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Application of GNSS Atmospheric Sounding for Climate Studies in the Australian Region (7574)

Suelynn Choy, Frank Fu, John Dawson, Minghai Jia, Yuriy Kuleshov (Australia), Fabrice Chane-Ming (France), Chuan-Sheng Wang and Ta-Kang Yeh (Chinese Taipei)
Dr. Suelynn Choy
Lecturer
RMIT University
School of Mathematical and Geospatial Sciences
GPO BOX 2476V
Melbourne
3001
Australia
 
Corresponding author Dr. Suelynn Choy (email: suelynn.choy[at]rmit.edu.au, tel.: +61399242650)
 

[ abstract ] [ paper ] [ handouts ]

Published on the web 2015-03-31
Received 2014-11-01 / Accepted 2015-02-07
This paper is one of selection of papers published for the FIG Working Week 2015 in Sofia, Bulgaria and has undergone the FIG Peer Review Process.

FIG Working Week 2015
ISBN 978-87-92853-35-6 ISSN 2307-4086
http://www.fig.net/resources/proceedings/fig_proceedings/fig2015/index.htm

Abstract

This paper presents results of analysis of atmospheric characteristics (temperature and moisture) in the Australian region using Global Navigation Satellite System (GNSS) ground-based meteorology and space-based radio occultation (RO) techniques verified with in-situ radiosonde measurement. Ground-based GNSS and Global Positioning System (GPS) meteorology has long offered the prospect of complementing meteorological observations by providing integrated vertical column of Precipitable Water Vapour (PWV) profiles. One of the most valuable attributes of ground-based GPS-PWV is the ability to provide high temporal and accurate PWV estimates under all weather conditions, including cloud cover and precipitation. Here we present results of deriving PWV using Australian ground-based GPS reference stations network and investigate potential of ground-based GPS/GNSS technique for studying PWV trends for climate research. Space-based instruments provide even wider (potentially global) coverage than regional ground-based networks. One emerging satellite remote sensing technique for obtaining atmospheric temperature and moisture records is GPS RO which provides all-weather capability, long-term measurement stability, high vertical resolution and high-accuracy measurements in the middle to upper troposphere, stratosphere and ionosphere. High accuracy of the GPS RO methodology is of particular importance for reliable estimates of the atmospheric characteristics over regions where conventional meteorological upper air observations from radiosondes are sparse or not available. Here we present analysis of vertical distribution of atmospheric temperature over data space areas in the Australian region derived from GPS RO observations.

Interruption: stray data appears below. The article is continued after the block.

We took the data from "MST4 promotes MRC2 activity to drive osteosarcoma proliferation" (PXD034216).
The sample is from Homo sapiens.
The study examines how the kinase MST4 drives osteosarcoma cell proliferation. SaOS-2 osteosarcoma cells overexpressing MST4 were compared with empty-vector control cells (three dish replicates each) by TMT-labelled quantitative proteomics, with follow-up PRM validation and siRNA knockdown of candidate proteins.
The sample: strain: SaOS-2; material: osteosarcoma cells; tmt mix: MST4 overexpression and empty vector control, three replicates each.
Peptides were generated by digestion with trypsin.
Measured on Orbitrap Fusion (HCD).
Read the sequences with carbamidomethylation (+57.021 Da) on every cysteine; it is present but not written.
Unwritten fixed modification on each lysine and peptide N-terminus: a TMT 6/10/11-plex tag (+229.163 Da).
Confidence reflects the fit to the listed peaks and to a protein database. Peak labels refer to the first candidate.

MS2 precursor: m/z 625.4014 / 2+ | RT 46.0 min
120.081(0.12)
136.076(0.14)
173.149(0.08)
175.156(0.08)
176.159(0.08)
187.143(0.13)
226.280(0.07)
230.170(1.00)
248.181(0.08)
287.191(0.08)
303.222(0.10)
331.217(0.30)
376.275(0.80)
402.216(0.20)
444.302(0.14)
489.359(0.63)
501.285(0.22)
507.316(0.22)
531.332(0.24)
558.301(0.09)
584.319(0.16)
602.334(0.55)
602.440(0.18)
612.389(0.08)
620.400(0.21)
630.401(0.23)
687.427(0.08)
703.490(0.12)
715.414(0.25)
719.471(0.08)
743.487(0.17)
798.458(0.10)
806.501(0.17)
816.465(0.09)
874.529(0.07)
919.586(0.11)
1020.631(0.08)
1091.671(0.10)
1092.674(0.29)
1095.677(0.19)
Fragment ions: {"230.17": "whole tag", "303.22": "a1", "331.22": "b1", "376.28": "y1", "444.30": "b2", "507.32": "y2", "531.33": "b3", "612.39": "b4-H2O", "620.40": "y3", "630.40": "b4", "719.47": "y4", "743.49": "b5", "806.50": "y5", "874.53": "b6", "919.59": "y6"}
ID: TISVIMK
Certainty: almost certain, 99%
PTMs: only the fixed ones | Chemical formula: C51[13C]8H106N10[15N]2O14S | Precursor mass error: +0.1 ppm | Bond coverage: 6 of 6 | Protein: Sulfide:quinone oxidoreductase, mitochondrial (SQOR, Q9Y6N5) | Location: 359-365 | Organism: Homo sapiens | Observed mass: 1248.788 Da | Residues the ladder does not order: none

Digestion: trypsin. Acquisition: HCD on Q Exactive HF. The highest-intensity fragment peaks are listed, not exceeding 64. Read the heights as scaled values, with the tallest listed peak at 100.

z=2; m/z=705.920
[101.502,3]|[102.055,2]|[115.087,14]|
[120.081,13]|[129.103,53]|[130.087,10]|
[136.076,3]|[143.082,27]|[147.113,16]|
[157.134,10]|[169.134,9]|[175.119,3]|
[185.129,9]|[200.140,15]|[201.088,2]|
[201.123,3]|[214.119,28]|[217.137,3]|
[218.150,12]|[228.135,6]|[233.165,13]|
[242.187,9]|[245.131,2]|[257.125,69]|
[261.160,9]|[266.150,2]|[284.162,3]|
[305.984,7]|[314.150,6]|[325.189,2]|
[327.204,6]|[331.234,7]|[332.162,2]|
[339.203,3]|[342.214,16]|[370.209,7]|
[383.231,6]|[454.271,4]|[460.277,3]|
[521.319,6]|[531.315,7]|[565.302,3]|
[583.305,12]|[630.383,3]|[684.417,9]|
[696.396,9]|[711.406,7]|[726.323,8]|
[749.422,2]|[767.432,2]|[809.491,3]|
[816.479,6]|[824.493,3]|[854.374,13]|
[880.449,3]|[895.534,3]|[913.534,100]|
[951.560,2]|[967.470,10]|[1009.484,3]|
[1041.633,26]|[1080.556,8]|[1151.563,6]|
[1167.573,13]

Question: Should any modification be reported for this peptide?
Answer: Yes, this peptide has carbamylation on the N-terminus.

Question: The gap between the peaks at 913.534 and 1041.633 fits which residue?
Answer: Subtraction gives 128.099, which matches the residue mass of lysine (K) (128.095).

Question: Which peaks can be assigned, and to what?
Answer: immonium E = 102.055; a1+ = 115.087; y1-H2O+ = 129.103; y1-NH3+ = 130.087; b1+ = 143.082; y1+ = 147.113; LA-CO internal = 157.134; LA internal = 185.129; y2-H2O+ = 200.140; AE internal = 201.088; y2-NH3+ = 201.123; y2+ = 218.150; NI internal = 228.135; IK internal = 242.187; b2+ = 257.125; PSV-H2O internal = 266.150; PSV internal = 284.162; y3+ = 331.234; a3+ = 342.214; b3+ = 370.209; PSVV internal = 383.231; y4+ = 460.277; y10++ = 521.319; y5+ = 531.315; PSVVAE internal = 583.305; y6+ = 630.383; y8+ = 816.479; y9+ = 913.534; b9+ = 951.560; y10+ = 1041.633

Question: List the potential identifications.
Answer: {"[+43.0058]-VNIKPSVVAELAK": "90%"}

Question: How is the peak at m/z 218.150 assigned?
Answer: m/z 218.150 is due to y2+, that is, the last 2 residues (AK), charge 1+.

Keywords: GNSS/GPS; Remote sensing; Atmosphere; Climate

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